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OmSa_4786791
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Hi,

I have a PSoC 4 MCU that I want to program using a Linux machine (raspberry pi, to be precise). Unfortunately, I couldn't figure out how to do it and would appreciate any help.

 

I have MiniProg3 and MiniProg4 available.

I can program the device from Windows using PSoC Programmer (3.29.0) without any issue with both programmers. However, this program does not have a Linux port, so I can't use it on Linux systems.

I tried to program the device with MiniProg4 and Cypress Programmer (still on Windows). Unfortunately, this fails when I try to connect to the device (log attached - as docx cause .txt or .log extensions didn't work).  I tried to do it because the programmer has an option to choose the platform of PSoC 4. Since PSoC 4 was not described as supported for the Cypress Programmer I assume that this is not working. It always fails when I try to connect to the device, regardless of the configuration I tried to connect to the processer with.

 

Should the Cypress Programmer be able to program PSoC 4 devices? If not, is there any other option to program the device using a Linux machine?

 

I understand that I can write my own software to program PSoC devices using the SWD protocol, but want to avoid doing this if possible.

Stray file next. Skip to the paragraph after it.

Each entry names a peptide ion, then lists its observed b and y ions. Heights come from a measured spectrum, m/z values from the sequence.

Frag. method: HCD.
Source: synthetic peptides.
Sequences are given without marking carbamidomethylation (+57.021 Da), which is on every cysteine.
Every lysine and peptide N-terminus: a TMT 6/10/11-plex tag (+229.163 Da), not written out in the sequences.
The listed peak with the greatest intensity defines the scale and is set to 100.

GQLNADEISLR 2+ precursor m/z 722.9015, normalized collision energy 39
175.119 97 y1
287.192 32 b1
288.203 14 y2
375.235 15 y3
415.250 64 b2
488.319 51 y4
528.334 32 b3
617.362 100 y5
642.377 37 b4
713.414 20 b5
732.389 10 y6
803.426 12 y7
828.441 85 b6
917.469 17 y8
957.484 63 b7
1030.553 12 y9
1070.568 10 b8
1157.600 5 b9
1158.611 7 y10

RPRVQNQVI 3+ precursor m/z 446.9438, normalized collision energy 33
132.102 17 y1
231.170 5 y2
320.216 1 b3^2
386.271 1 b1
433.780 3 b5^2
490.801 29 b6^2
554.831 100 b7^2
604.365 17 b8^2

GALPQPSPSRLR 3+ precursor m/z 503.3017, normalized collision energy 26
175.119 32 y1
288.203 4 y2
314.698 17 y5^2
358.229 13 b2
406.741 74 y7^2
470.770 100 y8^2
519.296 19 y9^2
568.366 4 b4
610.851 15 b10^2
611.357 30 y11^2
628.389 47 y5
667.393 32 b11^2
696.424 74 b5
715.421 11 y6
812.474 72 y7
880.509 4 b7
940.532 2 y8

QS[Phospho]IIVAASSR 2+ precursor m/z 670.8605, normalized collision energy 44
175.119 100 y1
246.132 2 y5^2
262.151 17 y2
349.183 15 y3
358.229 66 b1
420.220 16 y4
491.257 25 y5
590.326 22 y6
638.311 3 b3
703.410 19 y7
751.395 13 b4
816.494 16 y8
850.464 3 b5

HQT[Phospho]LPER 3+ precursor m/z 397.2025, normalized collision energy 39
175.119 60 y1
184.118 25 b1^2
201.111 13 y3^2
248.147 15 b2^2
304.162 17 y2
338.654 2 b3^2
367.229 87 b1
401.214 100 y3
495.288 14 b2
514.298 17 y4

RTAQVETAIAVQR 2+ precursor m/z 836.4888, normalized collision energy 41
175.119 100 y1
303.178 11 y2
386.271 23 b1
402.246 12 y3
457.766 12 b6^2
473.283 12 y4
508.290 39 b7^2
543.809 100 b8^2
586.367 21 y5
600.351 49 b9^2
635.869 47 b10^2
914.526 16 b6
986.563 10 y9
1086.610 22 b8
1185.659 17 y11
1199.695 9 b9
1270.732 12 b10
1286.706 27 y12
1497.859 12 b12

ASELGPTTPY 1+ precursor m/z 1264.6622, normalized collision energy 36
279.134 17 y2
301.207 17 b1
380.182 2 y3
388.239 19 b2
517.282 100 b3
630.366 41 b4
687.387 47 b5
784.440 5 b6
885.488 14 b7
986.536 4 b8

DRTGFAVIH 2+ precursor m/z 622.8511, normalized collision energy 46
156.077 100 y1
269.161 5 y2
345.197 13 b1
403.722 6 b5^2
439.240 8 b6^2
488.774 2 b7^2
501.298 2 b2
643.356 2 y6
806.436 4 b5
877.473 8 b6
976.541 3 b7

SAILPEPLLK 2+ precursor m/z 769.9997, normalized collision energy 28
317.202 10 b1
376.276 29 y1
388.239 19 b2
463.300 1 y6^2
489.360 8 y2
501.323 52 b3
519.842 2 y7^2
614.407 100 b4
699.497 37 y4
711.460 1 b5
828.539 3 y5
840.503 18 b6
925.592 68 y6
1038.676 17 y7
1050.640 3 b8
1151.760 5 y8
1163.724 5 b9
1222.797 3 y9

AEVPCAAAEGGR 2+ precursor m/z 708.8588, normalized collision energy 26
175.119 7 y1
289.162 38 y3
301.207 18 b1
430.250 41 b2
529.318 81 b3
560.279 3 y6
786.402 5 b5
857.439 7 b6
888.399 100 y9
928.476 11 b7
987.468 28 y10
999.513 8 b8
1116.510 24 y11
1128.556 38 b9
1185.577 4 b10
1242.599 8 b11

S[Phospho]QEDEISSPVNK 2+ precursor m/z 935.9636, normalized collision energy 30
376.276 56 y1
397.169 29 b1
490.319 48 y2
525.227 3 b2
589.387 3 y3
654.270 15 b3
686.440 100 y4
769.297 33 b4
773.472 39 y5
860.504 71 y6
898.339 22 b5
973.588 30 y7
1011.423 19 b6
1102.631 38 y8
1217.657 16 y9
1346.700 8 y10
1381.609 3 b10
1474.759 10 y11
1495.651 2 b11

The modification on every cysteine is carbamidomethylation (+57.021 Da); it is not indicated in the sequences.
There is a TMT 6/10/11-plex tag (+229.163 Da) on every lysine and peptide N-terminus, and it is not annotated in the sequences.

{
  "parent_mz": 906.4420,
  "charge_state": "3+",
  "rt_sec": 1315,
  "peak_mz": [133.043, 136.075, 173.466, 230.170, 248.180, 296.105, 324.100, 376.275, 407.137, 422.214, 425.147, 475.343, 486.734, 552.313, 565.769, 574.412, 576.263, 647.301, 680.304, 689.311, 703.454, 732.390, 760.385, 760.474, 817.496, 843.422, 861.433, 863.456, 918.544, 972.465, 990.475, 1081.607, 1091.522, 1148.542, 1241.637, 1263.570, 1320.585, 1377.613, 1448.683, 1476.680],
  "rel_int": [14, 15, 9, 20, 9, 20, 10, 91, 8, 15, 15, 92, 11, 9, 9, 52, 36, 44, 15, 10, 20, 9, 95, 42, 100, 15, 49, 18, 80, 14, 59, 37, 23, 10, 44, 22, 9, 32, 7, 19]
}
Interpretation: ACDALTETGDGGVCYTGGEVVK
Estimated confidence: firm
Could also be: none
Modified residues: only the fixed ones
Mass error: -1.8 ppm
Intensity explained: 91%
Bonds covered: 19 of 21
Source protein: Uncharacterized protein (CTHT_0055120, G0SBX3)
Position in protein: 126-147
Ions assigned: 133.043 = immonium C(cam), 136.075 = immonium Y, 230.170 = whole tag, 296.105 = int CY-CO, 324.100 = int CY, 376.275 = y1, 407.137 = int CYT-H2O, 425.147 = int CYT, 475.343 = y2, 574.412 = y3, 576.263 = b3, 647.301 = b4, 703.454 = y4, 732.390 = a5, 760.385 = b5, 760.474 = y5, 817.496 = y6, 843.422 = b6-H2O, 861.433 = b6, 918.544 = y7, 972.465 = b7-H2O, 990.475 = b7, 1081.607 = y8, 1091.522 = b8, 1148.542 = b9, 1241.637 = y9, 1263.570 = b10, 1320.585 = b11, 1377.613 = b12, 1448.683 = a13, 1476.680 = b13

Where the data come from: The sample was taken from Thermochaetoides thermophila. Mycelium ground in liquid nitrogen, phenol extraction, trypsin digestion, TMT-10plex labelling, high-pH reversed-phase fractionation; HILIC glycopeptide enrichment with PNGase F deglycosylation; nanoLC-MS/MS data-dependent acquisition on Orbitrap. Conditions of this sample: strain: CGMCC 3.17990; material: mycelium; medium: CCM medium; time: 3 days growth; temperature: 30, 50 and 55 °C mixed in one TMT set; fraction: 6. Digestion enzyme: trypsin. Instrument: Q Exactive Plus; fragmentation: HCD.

Since I am running from a Raspberry Pi I am not able to run virtual machines to program the PSoC, so unfortunately this is not an option as well.

 

Any help will be greatly appreciated.

With Kind Regards,
Omri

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OmSa_4786791
Level 3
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After quite a lot of work, I found a work-around for this issue.
This in no way solves the issue of being unable to program the device from Cypress Programmer, but let me program the device from a raspberry pi, which is what I wanted.

Programming PSoC4 Using OpenOCD

As @Renate suggested, I tried to program the device from the OpenOCD provided with the Cypress Programmer.

First, this resulted in the same issues - the device could not be acquired ("Error: kitprog3: failed to acquire the device").
To fix this issue (or more precisely, to ignore it), I disabled the acquiring stage of the programming. This was done by setting the PSOC4_USE_ACQUIRE option to 0. This worked for programming the device.
The command line looked like this:
openocd -s ..\scripts -c "set PSOC4_USE_ACQUIRE 0; source [find interface/kitprog3.cfg]; source [find target/psoc4.cfg]; program <path_to_file> verify exit"